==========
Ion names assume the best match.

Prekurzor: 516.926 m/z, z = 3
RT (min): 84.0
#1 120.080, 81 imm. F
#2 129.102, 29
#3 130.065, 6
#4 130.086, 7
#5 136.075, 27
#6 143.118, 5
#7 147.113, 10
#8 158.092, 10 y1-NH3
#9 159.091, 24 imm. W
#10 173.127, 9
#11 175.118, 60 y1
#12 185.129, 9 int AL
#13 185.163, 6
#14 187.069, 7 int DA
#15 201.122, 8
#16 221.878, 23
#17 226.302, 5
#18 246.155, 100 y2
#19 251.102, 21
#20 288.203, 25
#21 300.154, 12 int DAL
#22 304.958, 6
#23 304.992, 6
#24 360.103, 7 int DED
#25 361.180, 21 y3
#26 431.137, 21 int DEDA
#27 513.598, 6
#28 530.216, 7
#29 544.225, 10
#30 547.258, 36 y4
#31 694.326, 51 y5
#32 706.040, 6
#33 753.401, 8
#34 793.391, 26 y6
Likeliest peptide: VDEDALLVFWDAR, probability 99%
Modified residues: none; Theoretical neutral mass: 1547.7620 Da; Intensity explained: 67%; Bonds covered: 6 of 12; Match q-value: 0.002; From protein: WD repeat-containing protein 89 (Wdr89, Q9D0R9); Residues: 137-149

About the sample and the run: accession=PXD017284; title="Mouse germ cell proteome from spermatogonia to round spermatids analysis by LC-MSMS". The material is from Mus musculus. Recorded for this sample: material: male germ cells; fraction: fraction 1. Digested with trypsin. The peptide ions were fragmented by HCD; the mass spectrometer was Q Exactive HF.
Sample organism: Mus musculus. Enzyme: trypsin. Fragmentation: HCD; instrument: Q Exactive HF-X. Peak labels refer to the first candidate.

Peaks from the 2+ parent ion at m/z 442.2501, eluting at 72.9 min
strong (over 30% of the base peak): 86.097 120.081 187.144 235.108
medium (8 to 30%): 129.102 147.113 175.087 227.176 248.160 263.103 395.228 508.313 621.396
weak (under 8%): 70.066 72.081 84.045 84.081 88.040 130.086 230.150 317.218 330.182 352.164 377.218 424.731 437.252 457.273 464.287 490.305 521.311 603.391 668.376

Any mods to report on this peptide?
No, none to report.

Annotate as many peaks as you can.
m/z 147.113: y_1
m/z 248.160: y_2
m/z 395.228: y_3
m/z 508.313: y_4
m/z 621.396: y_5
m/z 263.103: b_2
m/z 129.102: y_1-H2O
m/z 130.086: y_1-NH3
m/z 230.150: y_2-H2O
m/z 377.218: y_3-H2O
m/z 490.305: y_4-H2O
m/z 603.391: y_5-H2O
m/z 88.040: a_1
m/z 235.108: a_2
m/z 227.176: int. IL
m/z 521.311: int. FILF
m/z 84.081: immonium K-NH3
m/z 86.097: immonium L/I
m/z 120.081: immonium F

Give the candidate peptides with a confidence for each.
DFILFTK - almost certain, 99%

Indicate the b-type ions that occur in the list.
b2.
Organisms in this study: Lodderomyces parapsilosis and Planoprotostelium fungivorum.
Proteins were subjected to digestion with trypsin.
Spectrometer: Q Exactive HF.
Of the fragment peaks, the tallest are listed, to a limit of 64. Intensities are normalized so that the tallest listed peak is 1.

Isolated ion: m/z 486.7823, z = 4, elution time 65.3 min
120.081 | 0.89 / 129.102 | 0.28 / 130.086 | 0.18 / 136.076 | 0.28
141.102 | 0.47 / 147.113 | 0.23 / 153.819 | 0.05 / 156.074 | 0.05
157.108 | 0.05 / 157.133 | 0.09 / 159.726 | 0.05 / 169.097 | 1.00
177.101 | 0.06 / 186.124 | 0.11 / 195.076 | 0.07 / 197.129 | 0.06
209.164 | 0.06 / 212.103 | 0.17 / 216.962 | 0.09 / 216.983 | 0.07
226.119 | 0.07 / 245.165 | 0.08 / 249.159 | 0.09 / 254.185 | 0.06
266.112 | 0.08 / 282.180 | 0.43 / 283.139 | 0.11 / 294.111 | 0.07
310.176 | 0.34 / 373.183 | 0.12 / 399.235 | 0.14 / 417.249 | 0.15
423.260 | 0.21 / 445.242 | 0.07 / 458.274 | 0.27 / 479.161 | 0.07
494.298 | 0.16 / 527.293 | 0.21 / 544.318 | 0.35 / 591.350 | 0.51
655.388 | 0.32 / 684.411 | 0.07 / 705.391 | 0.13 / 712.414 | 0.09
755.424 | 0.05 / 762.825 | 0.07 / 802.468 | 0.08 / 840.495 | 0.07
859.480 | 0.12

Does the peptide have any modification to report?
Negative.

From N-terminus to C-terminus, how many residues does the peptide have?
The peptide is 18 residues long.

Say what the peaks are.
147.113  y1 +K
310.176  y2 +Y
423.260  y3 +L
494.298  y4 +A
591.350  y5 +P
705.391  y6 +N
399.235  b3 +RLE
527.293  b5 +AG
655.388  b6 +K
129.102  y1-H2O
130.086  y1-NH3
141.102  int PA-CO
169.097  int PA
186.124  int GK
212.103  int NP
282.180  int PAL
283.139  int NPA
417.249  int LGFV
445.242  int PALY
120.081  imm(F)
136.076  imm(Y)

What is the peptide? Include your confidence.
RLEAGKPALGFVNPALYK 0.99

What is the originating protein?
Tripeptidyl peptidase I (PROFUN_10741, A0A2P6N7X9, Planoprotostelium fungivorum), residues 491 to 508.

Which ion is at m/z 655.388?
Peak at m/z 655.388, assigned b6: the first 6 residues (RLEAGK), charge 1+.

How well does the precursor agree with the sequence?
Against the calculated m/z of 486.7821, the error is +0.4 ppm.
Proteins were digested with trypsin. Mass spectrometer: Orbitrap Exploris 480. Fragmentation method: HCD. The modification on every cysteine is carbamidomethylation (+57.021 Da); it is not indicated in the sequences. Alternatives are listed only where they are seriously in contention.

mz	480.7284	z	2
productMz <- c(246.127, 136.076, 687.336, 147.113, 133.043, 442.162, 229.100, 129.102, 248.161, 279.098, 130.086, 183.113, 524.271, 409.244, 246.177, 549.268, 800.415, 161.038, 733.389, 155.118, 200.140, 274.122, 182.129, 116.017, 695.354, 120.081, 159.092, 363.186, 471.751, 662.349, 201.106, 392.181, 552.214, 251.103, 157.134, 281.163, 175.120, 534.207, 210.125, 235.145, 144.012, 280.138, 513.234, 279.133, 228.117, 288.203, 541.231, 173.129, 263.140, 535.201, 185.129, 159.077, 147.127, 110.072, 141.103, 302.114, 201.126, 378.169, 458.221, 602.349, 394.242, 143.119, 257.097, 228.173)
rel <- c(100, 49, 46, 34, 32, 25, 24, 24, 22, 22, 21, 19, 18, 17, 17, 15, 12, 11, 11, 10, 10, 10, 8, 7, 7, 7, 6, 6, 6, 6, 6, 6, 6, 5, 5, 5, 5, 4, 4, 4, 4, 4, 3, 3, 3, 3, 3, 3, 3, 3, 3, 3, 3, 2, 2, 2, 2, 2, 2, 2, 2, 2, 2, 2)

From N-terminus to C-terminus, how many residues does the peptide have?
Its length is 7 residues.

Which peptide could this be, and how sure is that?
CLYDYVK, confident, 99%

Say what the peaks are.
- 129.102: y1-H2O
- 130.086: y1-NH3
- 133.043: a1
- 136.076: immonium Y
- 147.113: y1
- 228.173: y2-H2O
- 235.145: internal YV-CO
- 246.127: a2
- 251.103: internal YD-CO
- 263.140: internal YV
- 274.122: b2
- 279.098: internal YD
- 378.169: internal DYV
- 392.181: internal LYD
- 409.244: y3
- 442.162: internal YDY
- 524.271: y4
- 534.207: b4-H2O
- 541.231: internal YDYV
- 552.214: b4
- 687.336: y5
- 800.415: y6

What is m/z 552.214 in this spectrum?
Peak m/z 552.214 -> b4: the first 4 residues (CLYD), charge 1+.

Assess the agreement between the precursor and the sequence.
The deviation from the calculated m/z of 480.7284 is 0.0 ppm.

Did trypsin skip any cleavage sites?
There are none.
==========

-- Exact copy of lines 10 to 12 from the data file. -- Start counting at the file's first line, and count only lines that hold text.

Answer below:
#7 147.113, 10
#8 158.092, 10 y1-NH3
#9 159.091, 24 imm. W